Books


Lately there’s been several projects on the needles and spindles plus one on the loom. Tonight the weaving was cut from the loom ready to be washed and dried tomorrow and possibly sewn on Tuesday. I’ve been greatly assisted by listening to books. Normally I love working in stillness but this summer I pined for books. While I managed read several it wasn’t enough. On a whim, during the weekend Ed was in Idaho, I purchased the audio book Testimony by Anita Shreve to listen to while knitting Ed’s Whitfield Jacket. I’m haunted by the similarity between that story and the news  last week of the death of young violinist Tyler. A heartbreaking, senseless tragedy.

Listening to a book being read took me back to listening to books throughout my growing up years. My mom read to us daily. Teachers read aloud after noon recess almost every day from first grade up through the seventh grade when I had a teacher who was the best reader of them all. He choose books which captivated our attention and imaginations;  A Wrinkle in Time; The Lion, The Witch, and the Wardrobe (this was in 1969); A Bronze Bow, to name but a few. My children could to listen to me read for hours at a time without getting restless, as long as they had a box of crayolas and paper to draw with whilst listening. (Seriously, we read The Wheel on the School for hours on end completing it in two days when they were once both young and quite sick.)

Listening to a good story made the hours and needles fly! When Testimony ended I searched for an online source and found LibriVox and Elizabeth Klett. This afternoon and evening I listened to the last chapters of Jane Eyre (version 3) as I wove the final inches of the shirt-to-be that was on the loom.Yes, was. It’s cut off and ready for a washing and drying tomorrow then hemming and sewing the sides.The colored yarn is my Limegreenjelly handspun from late last year. When I calculated the warp and weft for the shirt I found that there wasn’t enough handspun for the weft by a couple hundred yards so I also used some black tencel in the weft and silver grey tencel for the warp. After the first dozen inches were woven I wasn’t sure that I liked the results, then Grace came by a couple weeks ago and saw it. Her enthusiasm for the material gave me the inspiration and courage to weave on.

I’d read Jane Eyre as a teen and had only a vague memory of it. Wuthering Heights by Charlotte Bronte’s sister, Emily, was far more to my likening. This time I could scarcely stop and turn away from the story. Listening to Elizabeth Klett’s beautiful, sure voice was as if listening to Jane herself telling her story. I’m now queuing up other books which she has read. No worries about what to do as I listen. There’s still a couple pairs of socks that Feather and Gus are patiently waiting for. Hrmph, more likely they’ve forgotten about the socks I started knitting for them while they were visiting two months ago. They had six skeins of yarn to choose from, I was quite surprised at the yarns they chose.  Last evening as I picked up Feather’s down-to-the-heel sock I realized the pattern was lost in the busyness of the yarn so I frogged it and will make plain 2x ribbed socks for both the grandchildren. Once Ed’s jacket was finished I had planned to concentrate on the socks as Feather’s birthday is this month.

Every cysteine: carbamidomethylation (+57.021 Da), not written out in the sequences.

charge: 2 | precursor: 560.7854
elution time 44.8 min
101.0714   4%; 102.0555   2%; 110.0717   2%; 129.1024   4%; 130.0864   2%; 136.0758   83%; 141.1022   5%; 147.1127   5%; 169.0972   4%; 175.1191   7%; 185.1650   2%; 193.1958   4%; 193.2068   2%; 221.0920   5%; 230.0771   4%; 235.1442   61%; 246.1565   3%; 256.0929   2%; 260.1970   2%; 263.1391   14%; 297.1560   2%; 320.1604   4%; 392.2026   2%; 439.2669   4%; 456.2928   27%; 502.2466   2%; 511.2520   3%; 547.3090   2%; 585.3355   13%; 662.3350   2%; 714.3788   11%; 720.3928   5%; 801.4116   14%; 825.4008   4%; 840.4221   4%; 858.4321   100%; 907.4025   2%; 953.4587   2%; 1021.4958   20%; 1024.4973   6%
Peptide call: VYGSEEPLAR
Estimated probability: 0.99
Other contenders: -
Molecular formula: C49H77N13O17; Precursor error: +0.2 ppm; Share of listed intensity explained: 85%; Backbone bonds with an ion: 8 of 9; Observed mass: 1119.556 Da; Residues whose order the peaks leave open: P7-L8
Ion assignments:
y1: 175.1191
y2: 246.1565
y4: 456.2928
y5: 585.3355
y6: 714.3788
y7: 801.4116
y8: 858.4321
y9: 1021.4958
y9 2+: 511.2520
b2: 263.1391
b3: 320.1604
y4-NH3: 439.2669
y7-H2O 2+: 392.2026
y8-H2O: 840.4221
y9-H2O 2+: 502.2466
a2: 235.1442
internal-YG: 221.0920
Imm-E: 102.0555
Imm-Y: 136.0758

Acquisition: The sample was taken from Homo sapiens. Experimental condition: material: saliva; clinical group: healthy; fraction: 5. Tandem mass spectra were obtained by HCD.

Until the other day when good friends stopped by and Mirth asked if I could make her another throw. Years ago she’d had cancer and the heavy wool throw I’d woven for her became her favorite for snuggling under when she felt chilled and exhausted but too sick to sleep. Cancer has once again attacked, she’ll start chemo tomorrow.  I’m shooting to get the warp measured and sleyed tomorrow evening and the heddles threaded on Tuesday. If I can work full speed ahead, without interruptions, tomorrow — emails answered, paperwork tended to, and packages mailed (eiyeiyei tomorrow’s to-do list is looong) maybe I can free up some normal work time during the daylight hours on Tuesday when it’d be much easier to thread the heddles.

Lots of spinning has been happening too. Often enough I’m asked how much yardage I can get on a certain type of spindle. Of course that’s so relative it’s impossible to definitively say, but I should be able to give people a rough idea of how much weight one can handle. Since the Lark/Jay is the relatively newest one* I’ve been spinning some superfine kid mohair I got from Picperfic last year. I wasn’t sure how I should spin this fine fiber until Jay came along and shouted out that it would love love love to spin it into a yarn for a sweater for Feather. (Yes, I know, the whole Lark/Jay spindle thing is rather confusing. The Jay is essentially a Lark but with a shorter shaft which the crossarms sit lower on than on the Lark. So, if you have a Lark you can get a Jay shaft and then you’ll have a two-in-one. sort-of.) The mohair and Jay have indeed been a happy union and I’ve been having a blast spinning.